My rating: 4 of 5 stars to Ann Patchett‘s Commonwealth. I chose this book because it was about drama and relationships within a complex family, as it seemed similar the last book I had written, and it was written in a way that I hoped would align with my favorite styles: from multiple character view points but with a focus via a single character. It did not disappoint and I am glad I read the book, but I don’t think it was in my top favorite’s list.
The book is told mostly from the character of Franny Keating, but several chapters cover each of her 5 siblings (some biological, some step). Her parents divorced after her christening in the 1960s, when her mother began an affair with Franny’s father’s colleague. When the two later married, his 4 children, Franny and her sister shared a home for most of their remaining childhood years alternating between Virginia and California, living with each set of parents and new step-families. Chapters focus on different friendships and relationships, spanning 50 years of Franny’s life until the parents pass away. Readers get to watch how each sibling interprets and experiences death, marriage, parenting, careers and general comfort with life. It’s a great commentary on the everyday happenings of a family touched by different realities in the course of life.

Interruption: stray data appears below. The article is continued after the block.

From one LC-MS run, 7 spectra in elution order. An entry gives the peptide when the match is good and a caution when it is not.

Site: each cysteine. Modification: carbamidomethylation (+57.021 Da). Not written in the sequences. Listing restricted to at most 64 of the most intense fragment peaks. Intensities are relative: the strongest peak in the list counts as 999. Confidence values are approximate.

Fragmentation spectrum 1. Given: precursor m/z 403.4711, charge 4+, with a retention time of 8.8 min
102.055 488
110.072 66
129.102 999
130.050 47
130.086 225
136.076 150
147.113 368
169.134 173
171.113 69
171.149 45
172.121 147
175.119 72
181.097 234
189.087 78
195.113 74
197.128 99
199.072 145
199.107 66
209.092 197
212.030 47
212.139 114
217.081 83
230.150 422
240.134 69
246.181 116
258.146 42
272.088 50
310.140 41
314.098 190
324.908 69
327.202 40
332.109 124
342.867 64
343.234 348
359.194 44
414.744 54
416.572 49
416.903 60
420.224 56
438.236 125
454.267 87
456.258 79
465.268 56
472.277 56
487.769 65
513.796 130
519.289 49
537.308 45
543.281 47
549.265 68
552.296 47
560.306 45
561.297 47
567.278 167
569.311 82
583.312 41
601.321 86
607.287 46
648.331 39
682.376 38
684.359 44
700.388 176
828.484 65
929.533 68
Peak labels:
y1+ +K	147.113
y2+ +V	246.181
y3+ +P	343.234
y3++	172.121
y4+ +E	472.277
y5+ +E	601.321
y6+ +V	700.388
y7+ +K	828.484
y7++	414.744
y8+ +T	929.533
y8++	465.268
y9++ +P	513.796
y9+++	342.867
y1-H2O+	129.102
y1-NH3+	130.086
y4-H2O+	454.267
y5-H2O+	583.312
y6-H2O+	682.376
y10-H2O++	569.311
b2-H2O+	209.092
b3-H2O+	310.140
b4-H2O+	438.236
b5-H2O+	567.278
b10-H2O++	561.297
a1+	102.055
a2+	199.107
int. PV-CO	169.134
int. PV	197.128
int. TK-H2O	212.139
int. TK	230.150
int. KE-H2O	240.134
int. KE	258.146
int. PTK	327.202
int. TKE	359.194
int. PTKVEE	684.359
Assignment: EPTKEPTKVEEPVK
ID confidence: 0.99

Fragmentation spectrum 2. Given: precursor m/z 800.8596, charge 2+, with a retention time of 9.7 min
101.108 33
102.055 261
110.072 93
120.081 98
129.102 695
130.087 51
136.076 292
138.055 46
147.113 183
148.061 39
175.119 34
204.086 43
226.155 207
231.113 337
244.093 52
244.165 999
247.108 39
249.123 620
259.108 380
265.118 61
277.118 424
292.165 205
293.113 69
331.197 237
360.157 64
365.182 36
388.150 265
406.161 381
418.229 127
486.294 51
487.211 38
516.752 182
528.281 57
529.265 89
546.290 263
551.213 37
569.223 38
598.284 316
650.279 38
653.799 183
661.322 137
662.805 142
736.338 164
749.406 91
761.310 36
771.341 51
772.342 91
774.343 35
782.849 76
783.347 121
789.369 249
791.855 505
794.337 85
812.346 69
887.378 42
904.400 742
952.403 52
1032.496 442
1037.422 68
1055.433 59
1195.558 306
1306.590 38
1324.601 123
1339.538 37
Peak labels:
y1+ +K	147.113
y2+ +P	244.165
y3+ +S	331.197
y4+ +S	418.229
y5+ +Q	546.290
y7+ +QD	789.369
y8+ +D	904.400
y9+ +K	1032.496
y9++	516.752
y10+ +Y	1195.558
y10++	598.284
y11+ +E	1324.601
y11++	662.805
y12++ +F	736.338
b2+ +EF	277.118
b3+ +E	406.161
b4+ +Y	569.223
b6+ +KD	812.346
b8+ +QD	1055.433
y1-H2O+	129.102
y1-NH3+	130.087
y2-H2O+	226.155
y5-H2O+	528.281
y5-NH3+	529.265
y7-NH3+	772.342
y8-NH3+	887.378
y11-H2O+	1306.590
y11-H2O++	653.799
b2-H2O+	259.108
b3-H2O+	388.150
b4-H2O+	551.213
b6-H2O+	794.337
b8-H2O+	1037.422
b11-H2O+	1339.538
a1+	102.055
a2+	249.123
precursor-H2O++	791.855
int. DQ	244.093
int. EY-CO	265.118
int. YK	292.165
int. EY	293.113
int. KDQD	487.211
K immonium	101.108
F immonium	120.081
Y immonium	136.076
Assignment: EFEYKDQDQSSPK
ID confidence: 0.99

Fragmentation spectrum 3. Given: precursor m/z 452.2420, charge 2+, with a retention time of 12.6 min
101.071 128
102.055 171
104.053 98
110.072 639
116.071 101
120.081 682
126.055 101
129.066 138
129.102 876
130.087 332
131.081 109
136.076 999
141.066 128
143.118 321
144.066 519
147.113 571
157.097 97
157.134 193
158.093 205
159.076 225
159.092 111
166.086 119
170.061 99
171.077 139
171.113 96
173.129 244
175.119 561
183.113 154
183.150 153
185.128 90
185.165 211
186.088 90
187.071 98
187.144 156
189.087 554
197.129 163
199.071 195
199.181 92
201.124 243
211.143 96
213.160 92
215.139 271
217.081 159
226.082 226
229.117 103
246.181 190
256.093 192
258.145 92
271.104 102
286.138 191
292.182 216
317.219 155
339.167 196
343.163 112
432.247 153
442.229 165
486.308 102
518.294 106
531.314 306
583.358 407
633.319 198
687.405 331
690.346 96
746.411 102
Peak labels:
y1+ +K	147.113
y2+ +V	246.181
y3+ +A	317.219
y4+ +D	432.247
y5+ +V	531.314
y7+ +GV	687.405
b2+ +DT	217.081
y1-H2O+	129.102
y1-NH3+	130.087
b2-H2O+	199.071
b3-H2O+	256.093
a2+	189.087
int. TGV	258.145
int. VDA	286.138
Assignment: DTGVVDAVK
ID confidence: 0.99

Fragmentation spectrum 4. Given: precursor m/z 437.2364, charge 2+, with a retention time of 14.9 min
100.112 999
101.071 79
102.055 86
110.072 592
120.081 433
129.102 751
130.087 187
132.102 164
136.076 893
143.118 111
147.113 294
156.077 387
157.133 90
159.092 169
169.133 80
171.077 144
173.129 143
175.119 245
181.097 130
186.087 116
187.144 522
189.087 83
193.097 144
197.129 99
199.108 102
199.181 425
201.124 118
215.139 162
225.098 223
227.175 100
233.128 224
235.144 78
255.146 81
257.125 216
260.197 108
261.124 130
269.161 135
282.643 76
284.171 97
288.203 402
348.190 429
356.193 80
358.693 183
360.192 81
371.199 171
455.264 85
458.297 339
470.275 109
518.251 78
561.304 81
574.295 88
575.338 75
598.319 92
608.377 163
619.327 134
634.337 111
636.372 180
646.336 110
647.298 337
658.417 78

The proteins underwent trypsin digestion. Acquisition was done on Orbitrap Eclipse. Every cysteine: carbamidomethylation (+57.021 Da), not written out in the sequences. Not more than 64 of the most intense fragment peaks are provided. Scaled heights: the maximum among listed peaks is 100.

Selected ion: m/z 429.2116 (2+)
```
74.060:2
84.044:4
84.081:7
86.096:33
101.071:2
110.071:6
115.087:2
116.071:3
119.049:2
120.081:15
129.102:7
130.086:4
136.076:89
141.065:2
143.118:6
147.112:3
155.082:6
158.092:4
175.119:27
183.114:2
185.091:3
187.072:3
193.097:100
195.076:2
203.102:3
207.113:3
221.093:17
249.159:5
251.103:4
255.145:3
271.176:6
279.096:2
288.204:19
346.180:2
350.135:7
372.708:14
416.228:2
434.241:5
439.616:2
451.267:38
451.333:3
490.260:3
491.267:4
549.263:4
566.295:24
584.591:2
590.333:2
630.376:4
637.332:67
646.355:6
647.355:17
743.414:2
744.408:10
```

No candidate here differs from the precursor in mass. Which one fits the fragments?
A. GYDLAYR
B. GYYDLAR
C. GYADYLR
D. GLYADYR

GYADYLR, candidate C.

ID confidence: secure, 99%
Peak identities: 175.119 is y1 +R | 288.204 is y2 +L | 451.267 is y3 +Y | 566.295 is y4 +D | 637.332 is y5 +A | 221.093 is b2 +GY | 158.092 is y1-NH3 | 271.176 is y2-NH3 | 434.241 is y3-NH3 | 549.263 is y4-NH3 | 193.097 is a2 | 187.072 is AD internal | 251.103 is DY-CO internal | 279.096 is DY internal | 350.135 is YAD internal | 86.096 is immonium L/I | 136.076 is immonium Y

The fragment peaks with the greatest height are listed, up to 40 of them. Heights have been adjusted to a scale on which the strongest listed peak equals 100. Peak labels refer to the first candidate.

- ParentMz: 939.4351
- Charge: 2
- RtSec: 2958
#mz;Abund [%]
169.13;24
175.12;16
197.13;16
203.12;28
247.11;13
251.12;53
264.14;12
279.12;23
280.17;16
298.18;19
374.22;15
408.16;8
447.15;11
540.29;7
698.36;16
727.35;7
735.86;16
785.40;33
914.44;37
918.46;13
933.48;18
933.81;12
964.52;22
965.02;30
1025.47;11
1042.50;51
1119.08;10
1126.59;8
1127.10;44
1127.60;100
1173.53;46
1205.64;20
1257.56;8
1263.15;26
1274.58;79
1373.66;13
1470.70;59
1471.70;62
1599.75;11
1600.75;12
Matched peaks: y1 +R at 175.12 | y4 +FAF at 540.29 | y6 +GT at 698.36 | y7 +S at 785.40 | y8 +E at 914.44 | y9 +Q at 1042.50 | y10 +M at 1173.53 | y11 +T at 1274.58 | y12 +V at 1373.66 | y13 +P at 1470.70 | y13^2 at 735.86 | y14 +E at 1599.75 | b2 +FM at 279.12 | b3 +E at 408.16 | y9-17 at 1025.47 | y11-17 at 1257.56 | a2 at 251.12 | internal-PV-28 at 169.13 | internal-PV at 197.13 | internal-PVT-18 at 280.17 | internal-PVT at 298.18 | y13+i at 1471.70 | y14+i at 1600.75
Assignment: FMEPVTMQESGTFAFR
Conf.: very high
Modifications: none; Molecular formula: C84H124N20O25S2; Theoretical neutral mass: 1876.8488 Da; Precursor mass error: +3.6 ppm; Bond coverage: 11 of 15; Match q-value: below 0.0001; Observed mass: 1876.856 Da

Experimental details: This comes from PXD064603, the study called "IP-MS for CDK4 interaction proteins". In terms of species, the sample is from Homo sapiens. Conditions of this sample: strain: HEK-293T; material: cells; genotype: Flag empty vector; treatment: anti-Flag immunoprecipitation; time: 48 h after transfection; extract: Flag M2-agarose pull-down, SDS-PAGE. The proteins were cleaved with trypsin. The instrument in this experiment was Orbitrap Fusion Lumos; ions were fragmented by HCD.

1. Characters are vivid. With 4 parents, 6 children, countless spouses/partners and grandchildren, it’s a lot to keep up with. The author does a great job at showing who is important and who isn’t, which makes keeping track of everyone very easy. It’s a very character-driven story with lots of plot elements along for the ride.
2. Writing is good. There are a few lengthy areas with great descriptions when they are needed, and dialogue is on point. You feel like you are there with the characters.
1. Dates were a little important in this book, but they were mostly left out. Typically, when you cover 50 years of the life of 15 major characters, each chapter would have a date and location so you can follow along easily. The author chose not to include dates and jumped around throughout the 50 year period. At times, it took a few minutes to determine what was happening and in which time period. I liked this a lot, as it was different than most books like this one, but it was a little frustrating at times as I felt like I only had a piece of the puzzle and wasn’t even sure what I needed to know. It wasn’t bad, just different — and it may have been a little stronger with a little more structure in the how the book progressed.
It’s a definite read for anyone who likes family dramas, books spanning lengthy time periods, watching what happens to characters over important periods in their life, but it’s just 10 to 12 vignettes that are beautiful but don’t tell the whole story. Then again, in life, we don’t know the full story of all our friends, so this is like reading about an old friend. And that’s a good thing in my book.